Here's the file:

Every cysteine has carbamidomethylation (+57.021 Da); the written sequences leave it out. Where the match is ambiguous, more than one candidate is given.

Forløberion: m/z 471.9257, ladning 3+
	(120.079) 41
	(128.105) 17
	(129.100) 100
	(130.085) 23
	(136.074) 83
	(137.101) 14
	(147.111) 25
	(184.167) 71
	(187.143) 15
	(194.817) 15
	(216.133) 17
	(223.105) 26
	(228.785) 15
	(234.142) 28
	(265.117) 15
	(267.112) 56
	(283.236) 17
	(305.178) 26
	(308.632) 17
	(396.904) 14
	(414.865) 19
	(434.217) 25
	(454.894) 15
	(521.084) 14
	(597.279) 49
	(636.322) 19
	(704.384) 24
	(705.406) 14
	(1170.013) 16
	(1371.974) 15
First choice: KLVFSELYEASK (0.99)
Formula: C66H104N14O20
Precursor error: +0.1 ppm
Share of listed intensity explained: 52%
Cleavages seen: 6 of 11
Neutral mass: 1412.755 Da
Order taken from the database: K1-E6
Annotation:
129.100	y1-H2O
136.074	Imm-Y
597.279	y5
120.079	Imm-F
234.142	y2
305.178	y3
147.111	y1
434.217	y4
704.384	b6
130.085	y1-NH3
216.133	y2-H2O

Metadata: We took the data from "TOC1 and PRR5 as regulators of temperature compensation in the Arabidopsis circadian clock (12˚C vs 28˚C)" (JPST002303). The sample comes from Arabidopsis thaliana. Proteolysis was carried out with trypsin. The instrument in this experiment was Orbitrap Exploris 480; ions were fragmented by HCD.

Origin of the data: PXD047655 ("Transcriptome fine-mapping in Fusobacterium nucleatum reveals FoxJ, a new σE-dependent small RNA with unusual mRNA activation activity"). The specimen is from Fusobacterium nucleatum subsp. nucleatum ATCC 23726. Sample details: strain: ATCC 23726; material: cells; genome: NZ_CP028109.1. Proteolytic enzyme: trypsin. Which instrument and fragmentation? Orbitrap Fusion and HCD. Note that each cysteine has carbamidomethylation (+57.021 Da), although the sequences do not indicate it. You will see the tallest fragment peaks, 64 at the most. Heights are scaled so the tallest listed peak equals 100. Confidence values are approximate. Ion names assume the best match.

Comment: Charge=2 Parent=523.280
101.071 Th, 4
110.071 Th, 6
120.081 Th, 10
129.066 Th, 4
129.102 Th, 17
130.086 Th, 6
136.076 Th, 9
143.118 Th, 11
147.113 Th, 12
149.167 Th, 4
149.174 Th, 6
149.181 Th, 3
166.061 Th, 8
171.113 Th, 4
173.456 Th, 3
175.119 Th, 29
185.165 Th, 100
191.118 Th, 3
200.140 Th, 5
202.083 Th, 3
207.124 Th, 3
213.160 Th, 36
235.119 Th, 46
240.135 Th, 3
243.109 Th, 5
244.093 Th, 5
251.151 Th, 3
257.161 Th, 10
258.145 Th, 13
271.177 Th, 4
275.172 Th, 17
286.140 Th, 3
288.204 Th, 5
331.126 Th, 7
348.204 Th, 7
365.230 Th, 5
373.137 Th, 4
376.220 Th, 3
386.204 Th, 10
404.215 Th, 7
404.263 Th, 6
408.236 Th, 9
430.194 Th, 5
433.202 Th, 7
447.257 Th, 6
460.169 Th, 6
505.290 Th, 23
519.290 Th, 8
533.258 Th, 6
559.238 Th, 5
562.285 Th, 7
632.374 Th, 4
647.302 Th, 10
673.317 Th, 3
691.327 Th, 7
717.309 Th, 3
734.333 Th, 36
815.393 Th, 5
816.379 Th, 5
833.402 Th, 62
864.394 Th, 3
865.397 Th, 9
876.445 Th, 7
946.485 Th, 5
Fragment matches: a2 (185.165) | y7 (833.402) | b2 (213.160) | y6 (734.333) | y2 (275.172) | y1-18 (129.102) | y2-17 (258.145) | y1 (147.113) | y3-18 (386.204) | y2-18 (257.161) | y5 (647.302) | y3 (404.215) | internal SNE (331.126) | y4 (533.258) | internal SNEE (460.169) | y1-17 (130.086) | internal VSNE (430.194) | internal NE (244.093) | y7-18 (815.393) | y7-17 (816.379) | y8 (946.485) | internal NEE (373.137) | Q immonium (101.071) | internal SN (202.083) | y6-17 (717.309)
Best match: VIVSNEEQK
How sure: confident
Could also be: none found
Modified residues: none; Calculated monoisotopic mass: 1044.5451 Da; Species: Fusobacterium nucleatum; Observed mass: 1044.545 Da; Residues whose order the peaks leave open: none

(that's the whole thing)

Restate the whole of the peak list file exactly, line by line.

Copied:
Every cysteine has carbamidomethylation (+57.021 Da); the written sequences leave it out. Where the match is ambiguous, more than one candidate is given.

Forløberion: m/z 471.9257, ladning 3+
	(120.079) 41
	(128.105) 17
	(129.100) 100
	(130.085) 23
	(136.074) 83
	(137.101) 14
	(147.111) 25
	(184.167) 71
	(187.143) 15
	(194.817) 15
	(216.133) 17
	(223.105) 26
	(228.785) 15
	(234.142) 28
	(265.117) 15
	(267.112) 56
	(283.236) 17
	(305.178) 26
	(308.632) 17
	(396.904) 14
	(414.865) 19
	(434.217) 25
	(454.894) 15
	(521.084) 14
	(597.279) 49
	(636.322) 19
	(704.384) 24
	(705.406) 14
	(1170.013) 16
	(1371.974) 15
First choice: KLVFSELYEASK (0.99)
Formula: C66H104N14O20
Precursor error: +0.1 ppm
Share of listed intensity explained: 52%
Cleavages seen: 6 of 11
Neutral mass: 1412.755 Da
Order taken from the database: K1-E6
Annotation:
129.100	y1-H2O
136.074	Imm-Y
597.279	y5
120.079	Imm-F
234.142	y2
305.178	y3
147.111	y1
434.217	y4
704.384	b6
130.085	y1-NH3
216.133	y2-H2O

Metadata: We took the data from "TOC1 and PRR5 as regulators of temperature compensation in the Arabidopsis circadian clock (12˚C vs 28˚C)" (JPST002303). The sample comes from Arabidopsis thaliana. Proteolysis was carried out with trypsin. The instrument in this experiment was Orbitrap Exploris 480; ions were fragmented by HCD.

Origin of the data: PXD047655 ("Transcriptome fine-mapping in Fusobacterium nucleatum reveals FoxJ, a new σE-dependent small RNA with unusual mRNA activation activity"). The specimen is from Fusobacterium nucleatum subsp. nucleatum ATCC 23726. Sample details: strain: ATCC 23726; material: cells; genome: NZ_CP028109.1. Proteolytic enzyme: trypsin. Which instrument and fragmentation? Orbitrap Fusion and HCD. Note that each cysteine has carbamidomethylation (+57.021 Da), although the sequences do not indicate it. You will see the tallest fragment peaks, 64 at the most. Heights are scaled so the tallest listed peak equals 100. Confidence values are approximate. Ion names assume the best match.

Comment: Charge=2 Parent=523.280
101.071 Th, 4
110.071 Th, 6
120.081 Th, 10
129.066 Th, 4
129.102 Th, 17
130.086 Th, 6
136.076 Th, 9
143.118 Th, 11
147.113 Th, 12
149.167 Th, 4
149.174 Th, 6
149.181 Th, 3
166.061 Th, 8
171.113 Th, 4
173.456 Th, 3
175.119 Th, 29
185.165 Th, 100
191.118 Th, 3
200.140 Th, 5
202.083 Th, 3
207.124 Th, 3
213.160 Th, 36
235.119 Th, 46
240.135 Th, 3
243.109 Th, 5
244.093 Th, 5
251.151 Th, 3
257.161 Th, 10
258.145 Th, 13
271.177 Th, 4
275.172 Th, 17
286.140 Th, 3
288.204 Th, 5
331.126 Th, 7
348.204 Th, 7
365.230 Th, 5
373.137 Th, 4
376.220 Th, 3
386.204 Th, 10
404.215 Th, 7
404.263 Th, 6
408.236 Th, 9
430.194 Th, 5
433.202 Th, 7
447.257 Th, 6
460.169 Th, 6
505.290 Th, 23
519.290 Th, 8
533.258 Th, 6
559.238 Th, 5
562.285 Th, 7
632.374 Th, 4
647.302 Th, 10
673.317 Th, 3
691.327 Th, 7
717.309 Th, 3
734.333 Th, 36
815.393 Th, 5
816.379 Th, 5
833.402 Th, 62
864.394 Th, 3
865.397 Th, 9
876.445 Th, 7
946.485 Th, 5
Fragment matches: a2 (185.165) | y7 (833.402) | b2 (213.160) | y6 (734.333) | y2 (275.172) | y1-18 (129.102) | y2-17 (258.145) | y1 (147.113) | y3-18 (386.204) | y2-18 (257.161) | y5 (647.302) | y3 (404.215) | internal SNE (331.126) | y4 (533.258) | internal SNEE (460.169) | y1-17 (130.086) | internal VSNE (430.194) | internal NE (244.093) | y7-18 (815.393) | y7-17 (816.379) | y8 (946.485) | internal NEE (373.137) | Q immonium (101.071) | internal SN (202.083) | y6-17 (717.309)
Best match: VIVSNEEQK
How sure: confident
Could also be: none found
Modified residues: none; Calculated monoisotopic mass: 1044.5451 Da; Species: Fusobacterium nucleatum; Observed mass: 1044.545 Da; Residues whose order the peaks leave open: none